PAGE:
Abigail Williams is about as close to prog rock as a metal band is apt to get. Many bands are willing to tinker with their sound and evolve as time goes by, but there are few acts that go through as complete a transformation as the Phoenix-based black metal three-piece.
Consider the differences between the band’s debut EP — 2006’s “Legend,” a by-the-numbers, thump and scream, hardcore offering — and their last album, 2012’s “Becoming,” which stands as a majestic, bloated colossus in comparison. It’s difficult to see how one band can change so dramatically and still be in the same genre. Many will argue that it’s not possible.
There are some who say that Abigail Williams has slowly turned its back on its roots over the years and sacrificed the genuine edge and power in their sound in exchange for safer, more symphonic fare. Others will tell you that “Becoming” was the album that pulled Abigail Williams out of the muck and mire of mediocrity and placed them on a higher plane. Either argument could have merit, but for frontman Ken Sorceron, it’s all the same.
“To some people, it’s up for debate as to whether what we play is black metal or not,” he said in an interview. “But to me, it doesn’t matter either way. I’m not thinking about genres and shit like that when writing music.”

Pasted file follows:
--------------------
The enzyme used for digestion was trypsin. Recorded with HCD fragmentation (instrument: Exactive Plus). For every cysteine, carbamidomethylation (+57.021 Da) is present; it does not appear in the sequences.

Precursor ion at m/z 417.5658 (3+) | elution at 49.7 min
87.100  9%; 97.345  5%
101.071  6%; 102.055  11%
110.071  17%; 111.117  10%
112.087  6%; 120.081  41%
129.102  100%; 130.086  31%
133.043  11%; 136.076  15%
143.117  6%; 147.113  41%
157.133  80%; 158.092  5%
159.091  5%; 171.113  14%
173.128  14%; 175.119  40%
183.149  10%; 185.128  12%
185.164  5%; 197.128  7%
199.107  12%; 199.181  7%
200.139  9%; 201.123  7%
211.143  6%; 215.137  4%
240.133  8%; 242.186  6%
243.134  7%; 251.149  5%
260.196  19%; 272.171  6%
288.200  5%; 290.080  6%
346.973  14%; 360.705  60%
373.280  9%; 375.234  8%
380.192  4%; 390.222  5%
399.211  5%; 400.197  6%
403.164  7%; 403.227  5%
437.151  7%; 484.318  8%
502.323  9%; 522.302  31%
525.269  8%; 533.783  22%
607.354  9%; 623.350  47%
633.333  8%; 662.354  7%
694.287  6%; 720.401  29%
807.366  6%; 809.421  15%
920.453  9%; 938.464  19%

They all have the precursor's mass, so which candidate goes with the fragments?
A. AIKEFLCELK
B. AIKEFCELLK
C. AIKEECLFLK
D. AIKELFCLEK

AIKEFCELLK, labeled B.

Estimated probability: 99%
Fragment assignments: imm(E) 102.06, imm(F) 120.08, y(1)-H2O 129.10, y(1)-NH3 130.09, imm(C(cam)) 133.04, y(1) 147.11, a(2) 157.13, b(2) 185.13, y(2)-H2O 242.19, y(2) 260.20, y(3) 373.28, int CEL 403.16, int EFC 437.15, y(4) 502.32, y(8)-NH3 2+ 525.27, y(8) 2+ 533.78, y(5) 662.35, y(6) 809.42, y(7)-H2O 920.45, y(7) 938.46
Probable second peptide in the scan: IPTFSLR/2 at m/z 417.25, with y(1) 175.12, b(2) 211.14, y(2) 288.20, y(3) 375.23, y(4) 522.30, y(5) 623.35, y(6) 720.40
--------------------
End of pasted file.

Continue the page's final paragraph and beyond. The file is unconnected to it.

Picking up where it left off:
“The thing about Abigail Williams is that we never fit into any landscape,” Sorceron continued. “I’ve become pretty comfortable with that role. I used to read the criticism about the band on the Internet, but I stopped caring a while ago. People aren’t comfortable liking a band that has changed sound over the years.”
And changed it has. Not only has the band’s music changed in its presentation, but in scope. Abigail Williams is a “big picture” band now, with elaborate, sprawling, musically dense tracks. “Beyond the Veil,” which Sorceron refers to as the band’s “most symphonic song,” is nearly as long on its own as the entire “Legend” EP. And while Sorceron certainly doesn’t try to dissociate himself from the band’s early work, he concedes that there’s not much place left for it in the band’s current pantheon.
“As far as that older stuff goes,” he said, “we don’t play that stuff much anymore because it doesn’t sit well in our set with the stuff from the last two albums.”
That’s something he lays directly at the feet of an image-conscious public.
“My observation has been that music fans tend to think of a band as a brand,” he explained. “It’s the same as clothing in some ways. Like when someone decides they won’t be caught dead wearing XYZ brand because they sell at ‘insert lame store name here’ and these types of people like it. I’m not oblivious to the fact that a lot of fans of our early stuff don’t like the newer stuff, and a lot of the people that like the new stuff hate the old stuff. It is a challenge for some of these people to ‘wear’ this brand in public because of it. I don’t think of my music as a brand but as an outlet for creativity and a vehicle to go and see the places I want to go see and sometimes connect with like-minded people.”
Abigail Williams performs for the like-minded. Dissenters are not trifled with. The band’s music is not for everyone, and that’s a concept that Sorceron is perfectly at ease with. CV
Chad Taylor is an award-winning news journalist and music writer from Des Moines.